Why we don't try to make bare PCBs at home

Just don’t.

Bare PCBs are so cheap these days, with such  quick turnaround times, that any system (3d printer, circuit mill) is not cost effective in comparison. I was once a member of a lab where we bought an LPKF Protomat S104, with all the accessories under the sun (camera system, oven, vacuum table, lab station for the chemical processes, UV lamps). The entire system cost the lab about $40K USD. We didn’t purchase the press for multi-layered boards. Now, I have nothing against LPKF, and the machine did what it was designed to do. But is it worth it?

It took me a couple weeks to get intimate with the machine. There is software that helps you set up the machine, define the tool magazine, processes gerbers etc. There were quite a few steps required such as milling both sides, masking, drilling the through holes, using a metallic conductive paste to create the vias, placing it on the vacuum to suck the paste through the holes, curing it in an oven, printing the negatives on a laser printer, applying the solder mask, curing the solder mask in an oven, aligning the negative with the board, curing it under the UV light, then giving the board a chemical bath to remove the negative solder mask, laser cutting a stencil for the silk screen, aligning it with the board, applying the silkscreen, then curing the board in the oven again.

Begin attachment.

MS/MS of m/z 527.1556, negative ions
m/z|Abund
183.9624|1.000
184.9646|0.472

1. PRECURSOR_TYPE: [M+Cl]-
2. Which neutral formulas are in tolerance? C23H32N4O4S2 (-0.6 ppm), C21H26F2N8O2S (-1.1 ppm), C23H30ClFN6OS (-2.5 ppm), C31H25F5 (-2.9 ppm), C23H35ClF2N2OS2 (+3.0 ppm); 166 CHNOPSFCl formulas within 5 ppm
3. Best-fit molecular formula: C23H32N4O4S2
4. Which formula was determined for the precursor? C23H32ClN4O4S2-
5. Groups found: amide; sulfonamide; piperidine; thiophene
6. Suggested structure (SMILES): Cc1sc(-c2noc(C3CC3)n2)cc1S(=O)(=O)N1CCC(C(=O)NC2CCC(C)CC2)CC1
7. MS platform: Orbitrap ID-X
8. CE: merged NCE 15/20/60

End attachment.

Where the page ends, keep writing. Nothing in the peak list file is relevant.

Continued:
After 6 hours of intense board building labor, on a $40K machine using 25$-40$ USD of supplies (some of which were proprietary), I was able to produce a single decent 2 layer board.

I can get 2 layer boards with 3 day turn for 30$ plus shipping online. 4 layer boards for a little bit more.

Perhaps if you are in the middle of nowhere (antarctica), or in a place with no internet connection, or available postal services, or working on something SO top secret that it can’t be sent out, then perhaps this machine makes sense.

Perhaps you don't need all of those fancy frills...just forget the solder mask and rivet the vias.

Sure. Have fun.

If not, just put the money aside for your bare PCB outsource fund.

About the Author

Brien G. East Jr. is the Director of Hardware Design at Blue Clover Devices. A Canadian expat, Brien is happy to embrace sunny California as his new home.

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